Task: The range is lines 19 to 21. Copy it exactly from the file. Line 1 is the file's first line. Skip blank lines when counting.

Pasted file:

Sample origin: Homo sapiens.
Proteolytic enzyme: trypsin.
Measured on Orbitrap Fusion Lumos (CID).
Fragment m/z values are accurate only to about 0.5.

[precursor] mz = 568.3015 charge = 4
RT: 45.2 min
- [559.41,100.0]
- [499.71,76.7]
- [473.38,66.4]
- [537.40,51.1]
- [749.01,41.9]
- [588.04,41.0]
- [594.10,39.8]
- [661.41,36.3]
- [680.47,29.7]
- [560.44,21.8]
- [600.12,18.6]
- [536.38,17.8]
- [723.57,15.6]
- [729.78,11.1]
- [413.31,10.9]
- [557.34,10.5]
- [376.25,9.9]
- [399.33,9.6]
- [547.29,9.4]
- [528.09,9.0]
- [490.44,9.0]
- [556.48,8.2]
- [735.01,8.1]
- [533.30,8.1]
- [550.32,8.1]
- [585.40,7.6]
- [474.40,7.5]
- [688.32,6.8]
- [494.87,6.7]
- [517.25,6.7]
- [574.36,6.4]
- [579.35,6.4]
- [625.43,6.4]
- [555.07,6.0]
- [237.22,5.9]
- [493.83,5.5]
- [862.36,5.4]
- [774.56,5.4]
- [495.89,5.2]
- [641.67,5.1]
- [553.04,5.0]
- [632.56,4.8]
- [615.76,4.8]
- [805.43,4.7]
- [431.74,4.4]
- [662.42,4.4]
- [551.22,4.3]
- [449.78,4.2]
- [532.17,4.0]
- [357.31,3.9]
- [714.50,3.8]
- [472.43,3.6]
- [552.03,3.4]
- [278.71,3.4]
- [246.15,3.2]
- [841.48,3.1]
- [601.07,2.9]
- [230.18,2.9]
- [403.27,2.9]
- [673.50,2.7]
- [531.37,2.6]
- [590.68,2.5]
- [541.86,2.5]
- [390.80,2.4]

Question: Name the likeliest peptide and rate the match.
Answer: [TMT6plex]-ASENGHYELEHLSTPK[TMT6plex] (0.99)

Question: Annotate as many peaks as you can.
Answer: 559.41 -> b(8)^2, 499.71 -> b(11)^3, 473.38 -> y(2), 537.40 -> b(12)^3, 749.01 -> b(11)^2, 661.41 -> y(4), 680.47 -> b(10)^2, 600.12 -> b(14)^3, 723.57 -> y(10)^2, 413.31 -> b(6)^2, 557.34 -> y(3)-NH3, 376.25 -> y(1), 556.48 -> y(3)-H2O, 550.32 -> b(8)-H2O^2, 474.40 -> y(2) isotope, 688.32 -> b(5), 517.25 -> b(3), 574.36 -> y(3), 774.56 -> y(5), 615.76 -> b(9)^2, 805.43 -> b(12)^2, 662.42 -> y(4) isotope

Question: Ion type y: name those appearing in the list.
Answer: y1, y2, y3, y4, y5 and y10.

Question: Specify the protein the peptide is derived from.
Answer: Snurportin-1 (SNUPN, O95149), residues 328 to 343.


- [723.57,15.6]
- [729.78,11.1]
- [413.31,10.9]